A convoy of nearly 40 ambulances wound its way from Slovakia, around mountains and through roadblocks, military checkpoints, and torrential rain to arrive in Kyiv, bringing the critically needed vehicles to Ukrainian government officials.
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The US$600,000 initiative was the first joint project between Rotary and Ukraine Friends, which agreed in July to collaborate to provide resources, organize logistics, and distribute funds for high-impact projects that help Ukrainians affected by the war with Russia. Each organization donated US$300,000 to get the ambulances, and Rotary districts in Ukraine and Slovakia coordinated the delivery.
After a journey of about 870 kilometers (540 miles) that took more than twice as long as it would have in normal circumstances, the convoy arrived on 27 September at Mariinsky Park in Kiev.
Brock Bierman, the CEO of Ukraine Friends and a member of the Rotary Club of Staunton, Virginia, USA, says the logistics of moving that many vehicles to another country would always be difficult, and doing it across a border into a war zone was especially complex. Yet the ambulances were delivered without any major incidents.
“I don’t think the trip could’ve gone any better,” says Bierman, who was at Mariinsky Park for the arrival. “The way people worked together to get this done was spectacular.”
Ukraine Friends secured the ambulance drivers, while Rotary District 2232 in Ukraine and Belarus bought the fuel. The ambulances are equipped with oxygen tanks, defibrillators, electrocardiogram machines, mechanical ventilators, and other medical equipment.
Twenty-two of the ambulances were procured by Rotary clubs in the Czech Republic and Slovakia and went to the Department of Health for civilian use. Ihor Kuzin, Ukraine’s deputy minister of health, was there to see the transfer of ambulances.
“Updating the fleet of fast vehicles (ambulances) is one of the most urgent tasks on the agenda for Ukraine,” Kuzin says. “We are very grateful to our international donors and partners for joining such an extremely important cause.”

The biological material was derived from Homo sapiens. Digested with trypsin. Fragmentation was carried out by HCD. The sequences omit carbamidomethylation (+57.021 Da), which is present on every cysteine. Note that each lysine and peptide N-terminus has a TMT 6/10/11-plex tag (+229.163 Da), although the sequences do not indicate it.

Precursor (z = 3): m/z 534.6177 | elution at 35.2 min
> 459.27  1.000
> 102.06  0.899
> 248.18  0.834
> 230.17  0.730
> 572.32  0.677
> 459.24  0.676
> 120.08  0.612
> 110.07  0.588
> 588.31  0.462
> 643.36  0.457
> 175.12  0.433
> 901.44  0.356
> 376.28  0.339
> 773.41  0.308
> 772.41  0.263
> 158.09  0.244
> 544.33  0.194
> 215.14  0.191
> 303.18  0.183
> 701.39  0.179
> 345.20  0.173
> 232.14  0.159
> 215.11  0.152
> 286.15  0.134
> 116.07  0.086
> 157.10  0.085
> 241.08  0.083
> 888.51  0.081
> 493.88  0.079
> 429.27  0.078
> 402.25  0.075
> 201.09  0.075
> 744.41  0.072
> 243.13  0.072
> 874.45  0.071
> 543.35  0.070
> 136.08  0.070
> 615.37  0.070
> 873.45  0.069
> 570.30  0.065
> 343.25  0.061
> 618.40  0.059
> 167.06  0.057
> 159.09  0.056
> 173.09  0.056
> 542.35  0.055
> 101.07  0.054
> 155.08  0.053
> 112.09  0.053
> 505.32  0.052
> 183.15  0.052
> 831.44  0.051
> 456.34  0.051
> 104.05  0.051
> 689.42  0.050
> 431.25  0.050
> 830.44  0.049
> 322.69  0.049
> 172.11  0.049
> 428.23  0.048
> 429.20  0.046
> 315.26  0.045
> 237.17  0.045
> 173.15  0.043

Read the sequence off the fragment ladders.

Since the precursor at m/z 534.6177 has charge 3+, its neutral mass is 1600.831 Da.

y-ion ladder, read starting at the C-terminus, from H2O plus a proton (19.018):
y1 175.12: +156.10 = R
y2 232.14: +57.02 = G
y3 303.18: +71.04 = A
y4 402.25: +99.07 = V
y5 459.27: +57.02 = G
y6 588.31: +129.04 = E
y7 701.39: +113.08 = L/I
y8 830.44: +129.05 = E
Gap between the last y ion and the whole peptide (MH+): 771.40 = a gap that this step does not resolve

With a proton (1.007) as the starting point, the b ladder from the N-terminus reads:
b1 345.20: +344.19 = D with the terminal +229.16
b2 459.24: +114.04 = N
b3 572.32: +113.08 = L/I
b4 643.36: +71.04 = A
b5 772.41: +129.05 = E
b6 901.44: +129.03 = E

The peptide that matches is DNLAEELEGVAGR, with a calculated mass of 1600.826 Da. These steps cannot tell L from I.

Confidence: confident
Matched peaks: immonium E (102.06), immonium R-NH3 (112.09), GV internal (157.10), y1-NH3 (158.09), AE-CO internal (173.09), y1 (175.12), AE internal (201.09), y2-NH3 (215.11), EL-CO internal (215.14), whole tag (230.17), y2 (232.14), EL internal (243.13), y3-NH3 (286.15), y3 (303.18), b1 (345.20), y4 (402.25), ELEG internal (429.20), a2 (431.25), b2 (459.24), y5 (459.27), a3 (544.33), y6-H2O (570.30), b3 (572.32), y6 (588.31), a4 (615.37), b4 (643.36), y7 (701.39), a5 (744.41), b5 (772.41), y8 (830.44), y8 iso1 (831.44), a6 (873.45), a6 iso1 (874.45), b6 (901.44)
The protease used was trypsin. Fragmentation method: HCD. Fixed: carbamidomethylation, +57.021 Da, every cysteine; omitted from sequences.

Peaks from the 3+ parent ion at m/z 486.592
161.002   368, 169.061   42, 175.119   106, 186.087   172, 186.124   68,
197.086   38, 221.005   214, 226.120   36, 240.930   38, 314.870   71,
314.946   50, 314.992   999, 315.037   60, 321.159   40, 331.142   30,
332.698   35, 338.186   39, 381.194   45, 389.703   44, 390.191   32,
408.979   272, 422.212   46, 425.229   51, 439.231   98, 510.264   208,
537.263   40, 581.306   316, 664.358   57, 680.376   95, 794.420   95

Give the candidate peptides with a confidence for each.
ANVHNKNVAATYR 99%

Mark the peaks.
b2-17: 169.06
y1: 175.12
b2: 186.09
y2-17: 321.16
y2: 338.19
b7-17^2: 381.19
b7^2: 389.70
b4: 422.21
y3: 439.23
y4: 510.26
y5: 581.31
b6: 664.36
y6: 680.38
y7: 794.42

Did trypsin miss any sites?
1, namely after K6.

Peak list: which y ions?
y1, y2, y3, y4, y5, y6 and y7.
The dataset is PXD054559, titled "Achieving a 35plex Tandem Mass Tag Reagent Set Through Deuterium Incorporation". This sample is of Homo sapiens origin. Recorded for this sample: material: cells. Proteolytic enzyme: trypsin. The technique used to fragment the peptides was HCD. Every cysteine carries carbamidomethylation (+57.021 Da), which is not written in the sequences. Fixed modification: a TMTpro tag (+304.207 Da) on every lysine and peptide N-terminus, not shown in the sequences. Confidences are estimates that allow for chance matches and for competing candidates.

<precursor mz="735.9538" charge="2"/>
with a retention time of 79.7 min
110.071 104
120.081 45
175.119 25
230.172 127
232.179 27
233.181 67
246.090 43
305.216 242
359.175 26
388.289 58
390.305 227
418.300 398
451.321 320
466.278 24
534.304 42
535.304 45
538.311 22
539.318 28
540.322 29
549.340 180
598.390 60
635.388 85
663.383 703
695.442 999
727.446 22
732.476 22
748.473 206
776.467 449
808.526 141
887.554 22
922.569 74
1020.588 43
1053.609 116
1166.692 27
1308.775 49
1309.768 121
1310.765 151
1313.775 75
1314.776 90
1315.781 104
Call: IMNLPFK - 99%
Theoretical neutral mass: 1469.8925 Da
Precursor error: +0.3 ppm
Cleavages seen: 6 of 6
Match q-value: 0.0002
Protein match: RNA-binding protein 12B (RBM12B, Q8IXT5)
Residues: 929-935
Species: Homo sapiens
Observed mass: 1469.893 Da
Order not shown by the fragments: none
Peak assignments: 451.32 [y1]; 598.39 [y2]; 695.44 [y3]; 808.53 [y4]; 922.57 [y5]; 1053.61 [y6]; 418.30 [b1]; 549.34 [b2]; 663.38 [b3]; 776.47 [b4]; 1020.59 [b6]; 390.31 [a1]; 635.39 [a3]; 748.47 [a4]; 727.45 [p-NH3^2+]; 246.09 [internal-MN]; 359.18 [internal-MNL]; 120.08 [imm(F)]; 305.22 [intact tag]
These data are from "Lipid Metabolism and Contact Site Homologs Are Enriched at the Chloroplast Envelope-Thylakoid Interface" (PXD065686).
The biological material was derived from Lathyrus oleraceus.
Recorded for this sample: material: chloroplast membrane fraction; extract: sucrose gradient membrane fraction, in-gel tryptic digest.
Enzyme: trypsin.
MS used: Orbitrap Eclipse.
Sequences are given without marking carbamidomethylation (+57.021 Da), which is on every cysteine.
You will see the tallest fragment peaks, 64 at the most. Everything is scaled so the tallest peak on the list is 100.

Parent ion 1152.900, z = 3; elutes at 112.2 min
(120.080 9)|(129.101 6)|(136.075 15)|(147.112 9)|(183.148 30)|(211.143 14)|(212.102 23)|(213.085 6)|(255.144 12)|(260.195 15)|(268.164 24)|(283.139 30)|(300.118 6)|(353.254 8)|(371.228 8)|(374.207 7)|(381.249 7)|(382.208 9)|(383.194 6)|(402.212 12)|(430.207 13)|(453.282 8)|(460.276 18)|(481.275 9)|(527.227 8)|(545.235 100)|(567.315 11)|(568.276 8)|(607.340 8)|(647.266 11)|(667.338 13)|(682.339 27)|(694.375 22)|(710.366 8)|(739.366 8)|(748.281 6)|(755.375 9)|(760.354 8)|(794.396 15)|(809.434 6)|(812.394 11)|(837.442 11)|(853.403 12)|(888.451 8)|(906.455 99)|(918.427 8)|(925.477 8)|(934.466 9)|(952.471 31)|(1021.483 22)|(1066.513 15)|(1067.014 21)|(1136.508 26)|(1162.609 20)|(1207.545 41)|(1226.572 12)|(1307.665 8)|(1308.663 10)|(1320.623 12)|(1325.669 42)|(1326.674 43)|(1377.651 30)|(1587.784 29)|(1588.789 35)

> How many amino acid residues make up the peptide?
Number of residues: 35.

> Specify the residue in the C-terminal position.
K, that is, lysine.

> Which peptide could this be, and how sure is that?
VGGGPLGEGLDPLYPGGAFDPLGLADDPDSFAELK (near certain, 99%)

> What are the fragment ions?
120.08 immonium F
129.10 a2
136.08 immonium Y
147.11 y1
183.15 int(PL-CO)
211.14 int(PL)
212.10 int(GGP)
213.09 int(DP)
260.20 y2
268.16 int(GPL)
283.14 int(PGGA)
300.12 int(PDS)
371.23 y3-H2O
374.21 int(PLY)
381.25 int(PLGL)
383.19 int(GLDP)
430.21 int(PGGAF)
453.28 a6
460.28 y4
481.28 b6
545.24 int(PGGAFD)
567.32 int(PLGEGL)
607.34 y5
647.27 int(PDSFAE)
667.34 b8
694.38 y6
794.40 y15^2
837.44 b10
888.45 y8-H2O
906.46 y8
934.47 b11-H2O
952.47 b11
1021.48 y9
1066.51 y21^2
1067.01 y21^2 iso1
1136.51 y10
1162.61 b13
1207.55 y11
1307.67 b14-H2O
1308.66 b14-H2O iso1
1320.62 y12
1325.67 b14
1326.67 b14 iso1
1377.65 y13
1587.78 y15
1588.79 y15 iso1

The 18 ambulances supplied by Ukraine Friends were given to military personnel, Ukraine’s Territorial Defense Forces.
Rotary members and Ukraine Friends are also working together to rehabilitate two schools in the Bucha region that were damaged by shelling. Ukraine Friends is organizing the logistics involved to rebuild the school’s infrastructure, while Rotary clubs are buying and providing books, school supplies, and computers.
Mykola Stebljanko, a member of the Rotary E-club of Ukraine and past governor of District 2232, said the ambulance project is part of comprehensive program under which clubs in the region provide specialized equipment for emergency vehicles, including firefighting trucks. “When good deeds are done in partnership,” he says, you can have a greater effect and find more opportunities to plan effectively in crisis situations.
“By combining the connections of both Ukraine Friends and Rotary, tremendous strides can be made to alleviate and mitigate the suffering endured by the people of Ukraine,” Bierman says.
Since Russia invaded Ukraine on 24 February, more than 13 million Ukrainians have been forced to flee their homes, the United Nations refugee agency says, which created a humanitarian crisis. Rotary has awarded more than 353 disaster response grants totaling more than US$11.7 million since the war began. These grants, for club projects in 29 countries, support people in and around Ukraine who have been affected by the war. Rotary and Rotaract clubs have donated millions more directly to Ukrainian clubs that are providing people with food, shelter, medicine, and clothing.
Photo above by Chantal Mistral